Deputy Heater would likely be called as a witness, even
though she believed she was fully permitted to participate in
such actions pursuant to the Ladd decision. With
respect to the two indictments included with the
"Informal Complaint," Ms. Romano clarified that
they had been handled by an assistant prosecuting attorney.
prompt email response, Chief Lawyer Disciplinary Counsel
stated to Ms. Romano, in relevant part:
As you are the elected prosecutor, you may not screen
yourself off from a conflict of interest in your office as
you described in your letter, thus please understand that is
not an acceptable means to address the conflict of interest.
Moreover, the case you cite deals with disqualification not
whether a conflict of interest is present under the Rule of
Professional Conduct exists [sic] and would subject a lawyer
to disciplinary sanction. I would urge you to review case law
which distinguishes the same - State ex rel. Clifford v.
W. Virginia Office of Disciplinary Counsel, 231 W.Va.
334, 745 S.E.2d 225 (2013).
If this is your answer in its entirety, please let me know.
If so, I will review and determine whether a formal
complaint needs to be docketed against you.
Romano then filed her petition for writ of prohibition
against the Respondents in this Court on May 10, 2019. The
Respondents filed their joint response, and this Court issued
a rule to show cause on September 5, 2019. On September 26,
the Respondents filed a motion to dismiss. The motion was
deferred and oral argument was had on November 5,
urging this Court to grant her petition for a writ of
prohibition, Ms. Romano contends that prohibition is the
proper remedy to resolve this dispute and claims that she has
standing to petition this Court in prohibition because the
ODC has sua sponte initiated an investigation into her
possible commission of ethical violations and has threatened
to pursue formal charges should she fail to adhere to the
ODC's position as to the proper application of Rule
1.7(a)(2) of the Rules of Professional Conduct. Ms. Romano
claims that, in order to comply with the ODC's position
with respect to Rule 1.7(a)(2), she already has been required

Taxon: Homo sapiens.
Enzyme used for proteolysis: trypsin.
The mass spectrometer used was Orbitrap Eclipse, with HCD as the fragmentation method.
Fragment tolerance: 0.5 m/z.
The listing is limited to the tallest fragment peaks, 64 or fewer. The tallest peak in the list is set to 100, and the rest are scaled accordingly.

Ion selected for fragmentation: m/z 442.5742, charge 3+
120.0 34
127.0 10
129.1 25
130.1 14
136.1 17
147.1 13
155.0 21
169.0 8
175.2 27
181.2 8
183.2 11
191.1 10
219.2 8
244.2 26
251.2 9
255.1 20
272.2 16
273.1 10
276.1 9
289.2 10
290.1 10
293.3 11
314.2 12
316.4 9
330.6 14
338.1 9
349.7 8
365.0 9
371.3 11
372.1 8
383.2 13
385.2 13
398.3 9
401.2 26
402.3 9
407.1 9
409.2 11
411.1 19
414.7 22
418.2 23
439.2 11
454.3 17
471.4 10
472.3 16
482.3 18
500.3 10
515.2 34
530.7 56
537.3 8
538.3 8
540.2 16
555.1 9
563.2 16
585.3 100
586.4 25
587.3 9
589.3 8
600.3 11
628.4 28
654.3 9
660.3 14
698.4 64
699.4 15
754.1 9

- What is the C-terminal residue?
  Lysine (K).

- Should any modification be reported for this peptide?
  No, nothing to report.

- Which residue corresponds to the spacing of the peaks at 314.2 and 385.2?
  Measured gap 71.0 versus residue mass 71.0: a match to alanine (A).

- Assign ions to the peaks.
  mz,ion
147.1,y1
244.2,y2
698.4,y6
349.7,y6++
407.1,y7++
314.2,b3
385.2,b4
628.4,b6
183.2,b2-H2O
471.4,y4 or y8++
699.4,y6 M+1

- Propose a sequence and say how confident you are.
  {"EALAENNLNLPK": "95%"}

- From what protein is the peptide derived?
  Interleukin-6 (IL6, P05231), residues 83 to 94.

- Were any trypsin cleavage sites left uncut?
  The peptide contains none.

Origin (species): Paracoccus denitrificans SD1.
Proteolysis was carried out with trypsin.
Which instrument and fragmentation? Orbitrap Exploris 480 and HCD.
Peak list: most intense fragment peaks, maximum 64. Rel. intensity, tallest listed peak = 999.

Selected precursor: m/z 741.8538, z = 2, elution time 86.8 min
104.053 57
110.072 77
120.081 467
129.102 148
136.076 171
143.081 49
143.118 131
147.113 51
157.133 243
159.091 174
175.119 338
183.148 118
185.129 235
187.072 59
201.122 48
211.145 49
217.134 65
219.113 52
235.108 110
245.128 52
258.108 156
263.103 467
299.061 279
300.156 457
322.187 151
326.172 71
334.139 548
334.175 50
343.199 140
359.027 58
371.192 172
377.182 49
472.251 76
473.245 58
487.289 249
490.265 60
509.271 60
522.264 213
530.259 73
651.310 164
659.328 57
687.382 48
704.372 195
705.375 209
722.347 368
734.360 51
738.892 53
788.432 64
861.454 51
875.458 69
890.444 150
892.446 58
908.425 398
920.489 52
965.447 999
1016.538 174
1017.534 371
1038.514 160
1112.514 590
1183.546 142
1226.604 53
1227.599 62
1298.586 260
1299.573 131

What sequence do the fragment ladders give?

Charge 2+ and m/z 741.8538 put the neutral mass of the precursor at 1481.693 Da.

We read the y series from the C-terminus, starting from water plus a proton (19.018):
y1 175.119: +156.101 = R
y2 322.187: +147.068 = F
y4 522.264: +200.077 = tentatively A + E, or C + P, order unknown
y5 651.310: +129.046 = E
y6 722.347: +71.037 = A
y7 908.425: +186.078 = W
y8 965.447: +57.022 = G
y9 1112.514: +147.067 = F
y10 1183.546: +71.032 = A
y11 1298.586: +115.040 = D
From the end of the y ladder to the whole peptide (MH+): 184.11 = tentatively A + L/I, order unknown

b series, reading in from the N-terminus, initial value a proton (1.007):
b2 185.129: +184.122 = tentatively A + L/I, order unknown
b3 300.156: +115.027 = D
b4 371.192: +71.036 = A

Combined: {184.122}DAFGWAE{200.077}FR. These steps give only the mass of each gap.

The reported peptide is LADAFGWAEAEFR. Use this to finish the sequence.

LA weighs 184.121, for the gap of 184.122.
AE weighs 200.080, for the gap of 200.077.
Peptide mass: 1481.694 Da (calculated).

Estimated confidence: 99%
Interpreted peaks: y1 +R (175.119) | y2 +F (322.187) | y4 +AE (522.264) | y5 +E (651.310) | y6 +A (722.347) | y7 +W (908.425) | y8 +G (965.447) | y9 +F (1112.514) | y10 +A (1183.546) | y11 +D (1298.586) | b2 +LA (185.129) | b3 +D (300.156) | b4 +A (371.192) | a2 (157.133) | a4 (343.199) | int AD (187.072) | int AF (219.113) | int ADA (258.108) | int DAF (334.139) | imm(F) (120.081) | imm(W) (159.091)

to appoint a special prosecutor in at least eight separate
matters, and she anticipates many more such appointments
unless this Court grants her requested writ. The Respondents,
in turn, argue that Ms. Romano seeks an improper advisory
opinion insofar as no formal charges have been filed against
her at this time.
With regard to disciplinary proceedings, this Court has
advised that "a writ of prohibition is an extraordinary
remedy that is seldom granted in legal ethics matters."
State ex rel. Scales v. Committee on Legal Ethics of the
West Virginia State Bar, 191 W.Va. 507, 512, 446 S.E.2d
729, 734 (1994) [(per curiam)].
State ex rel. Clifford v. W.Va. Office of Disciplinary
Counsel, 231 W.Va. 334');">231 W.Va. 334, 338, 745 S.E.2d 225, 229 (2013).
this Court has found prohibition to be a proper means to
address disciplinary proceedings, we have done so only where
a statement of charges has already been issued by the ODC.
Compare Clifford, 231 W.Va. 334');">231 W.Va. 334, 745 S.E.2d 225
(granting as moulded petition for writ of prohibition that
was filed after statement of charges had been issued against
petitioner); State ex rel. York v. W.Va. Office of
Disciplinary Counsel, 231 W.Va. 183, 744 S.E.2d 293
(2013) (addressing petition for writ of prohibition that was
filed by petitioner after statement of charges had been
issued, and ultimately denying writ); State ex rel.
Scales v. Comm. on Legal Ethics of W.Va. State Bar, 191
W.Va. 507, 446 S.E.2d 729 (1994) (per curiam) (granting
petition for writ of prohibition that was filed after
committee voted to find probable cause and scheduled matter
for hearing), with State ex rel. Morrisey v. W.Va. Office
of Disciplinary Counsel, 234 W.Va. 238');">234 W.Va. 238, 764 S.E.2d 769
(2014) (declining to address petition for writ of prohibition
where only informal advisory opinion had been rendered);